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Nils Leonard: ‘Niko Omilana more useful for British politics than any politician’


By Richard Draycott, Associate Editor

July 3, 2024 | 5 min read

In the week of the UK’s general election, the Uncommon Creative Studio co-founder joins the Politics for Drummies podcast to talk about how voters should go about getting the politicians they actually wish for.

Nils Leonard

Uncommon's Nils Leonard

Speaking to Politics for Drummies host Alastair Duncan, Uncommon’s Nils Leonard likens the approach his agency has been taking since it launched (creating the type of brands that consumers wish existed and that organizations wish they could be) to the approach that voters themselves should be taking as they consider where to put their cross at the ballot box this week.

“A client once asked us in the middle of a pitch, how do we go from being a brand that sells stuff to people to being a brand that people wish existed? I thought that was an amazing question and it is what we have done ever since at Uncommon,” says Leonard.

So, what type of politicians should we ‘wish’ existed? Leonard suggests the first part is wishing for politicians that actually matter to the British people and its future voters.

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“First of all, it’d be nice to notice them [politicians], not just want them,” he says. “When you talk about decline in our politicians, they’re missing every sort of asset, aren’t they? The best work or the best brands and the best companies have a purpose that people can believe in. People believe that they care and that they’re going to leave the world slightly better than they found it. I just don’t think any of these things currently apply to our political leaders.

“We’ve found ourselves in a state of apathy. And I think, even worse than that, is that people today feel that political leaders don’t actually matter. Whether or not we love or hate them, it’d be great to have ones we actually lovingly hated. We think they’re useless, which I think is even worse, as I’ve always believed that apathy is probably the worst thing that can exist.”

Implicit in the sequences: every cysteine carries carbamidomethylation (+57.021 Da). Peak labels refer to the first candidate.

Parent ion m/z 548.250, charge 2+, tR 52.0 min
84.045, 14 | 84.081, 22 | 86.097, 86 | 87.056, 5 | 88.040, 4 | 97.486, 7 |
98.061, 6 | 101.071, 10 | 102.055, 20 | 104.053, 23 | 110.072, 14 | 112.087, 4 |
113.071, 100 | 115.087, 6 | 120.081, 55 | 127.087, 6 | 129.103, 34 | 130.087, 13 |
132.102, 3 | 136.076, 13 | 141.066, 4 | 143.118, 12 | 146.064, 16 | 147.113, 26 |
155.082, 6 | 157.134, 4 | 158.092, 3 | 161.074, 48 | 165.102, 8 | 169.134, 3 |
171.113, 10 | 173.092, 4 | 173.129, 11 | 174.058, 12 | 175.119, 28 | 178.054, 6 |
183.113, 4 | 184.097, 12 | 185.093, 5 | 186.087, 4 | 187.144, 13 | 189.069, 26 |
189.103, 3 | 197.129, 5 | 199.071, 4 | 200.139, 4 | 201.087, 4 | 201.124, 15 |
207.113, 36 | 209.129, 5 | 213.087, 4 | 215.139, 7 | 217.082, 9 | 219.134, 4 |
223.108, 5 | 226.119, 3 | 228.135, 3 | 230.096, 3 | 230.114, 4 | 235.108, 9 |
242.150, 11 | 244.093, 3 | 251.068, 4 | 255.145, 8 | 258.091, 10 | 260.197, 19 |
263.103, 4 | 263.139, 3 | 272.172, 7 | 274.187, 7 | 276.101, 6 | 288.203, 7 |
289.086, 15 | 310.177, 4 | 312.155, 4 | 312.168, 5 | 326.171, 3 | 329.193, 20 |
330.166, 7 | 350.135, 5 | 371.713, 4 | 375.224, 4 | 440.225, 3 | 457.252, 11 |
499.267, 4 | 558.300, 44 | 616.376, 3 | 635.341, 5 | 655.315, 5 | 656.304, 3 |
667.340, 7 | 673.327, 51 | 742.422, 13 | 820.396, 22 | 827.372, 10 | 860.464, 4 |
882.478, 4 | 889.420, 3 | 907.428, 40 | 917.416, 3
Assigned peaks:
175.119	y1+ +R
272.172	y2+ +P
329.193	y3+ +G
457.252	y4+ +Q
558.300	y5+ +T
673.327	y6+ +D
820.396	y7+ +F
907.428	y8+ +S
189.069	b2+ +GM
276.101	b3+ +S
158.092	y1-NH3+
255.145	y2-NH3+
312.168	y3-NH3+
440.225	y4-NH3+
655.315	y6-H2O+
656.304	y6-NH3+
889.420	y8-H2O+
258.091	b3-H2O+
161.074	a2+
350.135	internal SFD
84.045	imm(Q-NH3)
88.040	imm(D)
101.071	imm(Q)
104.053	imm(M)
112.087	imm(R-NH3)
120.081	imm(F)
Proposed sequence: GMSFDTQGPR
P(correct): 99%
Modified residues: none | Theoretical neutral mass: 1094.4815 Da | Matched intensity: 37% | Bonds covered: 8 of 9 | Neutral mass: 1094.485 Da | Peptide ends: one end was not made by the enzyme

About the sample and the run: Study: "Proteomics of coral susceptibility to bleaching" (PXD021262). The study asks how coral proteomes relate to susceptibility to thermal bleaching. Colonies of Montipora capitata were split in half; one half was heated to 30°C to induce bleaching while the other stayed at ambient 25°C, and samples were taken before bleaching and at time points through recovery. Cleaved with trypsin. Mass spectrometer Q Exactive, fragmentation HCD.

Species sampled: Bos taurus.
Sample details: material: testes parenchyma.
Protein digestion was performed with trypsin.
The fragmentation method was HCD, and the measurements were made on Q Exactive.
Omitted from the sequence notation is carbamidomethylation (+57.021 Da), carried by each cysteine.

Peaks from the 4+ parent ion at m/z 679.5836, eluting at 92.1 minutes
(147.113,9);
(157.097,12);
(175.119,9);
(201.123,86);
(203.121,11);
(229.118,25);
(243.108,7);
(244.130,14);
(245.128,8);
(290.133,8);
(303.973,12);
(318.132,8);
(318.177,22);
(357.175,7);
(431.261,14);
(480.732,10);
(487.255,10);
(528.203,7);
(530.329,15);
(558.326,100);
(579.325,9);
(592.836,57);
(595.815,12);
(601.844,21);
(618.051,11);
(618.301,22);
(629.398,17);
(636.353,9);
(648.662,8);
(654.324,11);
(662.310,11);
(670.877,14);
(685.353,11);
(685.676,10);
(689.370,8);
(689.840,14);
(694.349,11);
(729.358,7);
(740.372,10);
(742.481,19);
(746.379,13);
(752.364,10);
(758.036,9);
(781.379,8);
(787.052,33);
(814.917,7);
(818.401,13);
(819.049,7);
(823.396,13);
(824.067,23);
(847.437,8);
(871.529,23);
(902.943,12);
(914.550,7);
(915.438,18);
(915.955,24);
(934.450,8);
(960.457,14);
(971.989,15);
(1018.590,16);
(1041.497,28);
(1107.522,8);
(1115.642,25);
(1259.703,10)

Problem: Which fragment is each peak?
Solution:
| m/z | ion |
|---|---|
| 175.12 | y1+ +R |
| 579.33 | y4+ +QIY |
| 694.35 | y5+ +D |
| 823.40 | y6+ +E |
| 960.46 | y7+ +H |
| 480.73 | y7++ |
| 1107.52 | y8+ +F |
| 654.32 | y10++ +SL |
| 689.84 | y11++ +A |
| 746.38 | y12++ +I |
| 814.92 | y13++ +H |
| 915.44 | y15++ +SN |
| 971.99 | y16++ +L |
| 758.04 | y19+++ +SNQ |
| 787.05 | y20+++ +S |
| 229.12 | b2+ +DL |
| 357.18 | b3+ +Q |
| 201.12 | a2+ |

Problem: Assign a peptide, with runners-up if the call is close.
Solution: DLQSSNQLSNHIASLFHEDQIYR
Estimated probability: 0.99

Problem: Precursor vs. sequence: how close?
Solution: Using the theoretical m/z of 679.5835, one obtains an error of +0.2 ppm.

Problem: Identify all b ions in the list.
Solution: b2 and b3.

This general election is being dubbed the UK’s first ‘TikTok election’ as all political parties have tried to spread their messages and engage with voters through TikTok and other social channels. But Leonard feels in the future, it is social media that will not only enable politicians to disseminate their messages more effectively and on a level future voters will want to engage with but will also be a breeding ground for the type of leaders people actually want.

Leonard says: “Have you heard of Niko Omilana? You could argue that Niko Omilana has been more useful for British politics than any of our politicians. Niko is a YouTuber; he’s a right prankster. He’s incredibly intelligent and he’s actually very good at all the stuff that we would eulogize as being our jobs, which is putting a conversation out there into modern culture and getting other people to talk about it.

“He ran for mayor a few years ago and he did it as a bit of a joke, but he did it really to poke the system in the eye. If I was trying to re-engage people, I look at Nico and I go, yeah, you can take the Niko thing, which is I’m just gonna pop up here and use your [political] words, exist in your [political] world, speak your language. I think you’re going to see it in America too. I think Mr Beast is more likely to be the next president than anybody currently in Congress.”

“I wonder if the government is just a bad client and actually, what they need to understand is the thick line between creativity and commercial reality. Would you like this country to be richer? Would you like it to make more money? Would you like it to have a happier population? Would you like more people to visit it? OK, the answer to all of those things is creativity. I think the new young energy of creativity will also do something for this country that is radically needed.”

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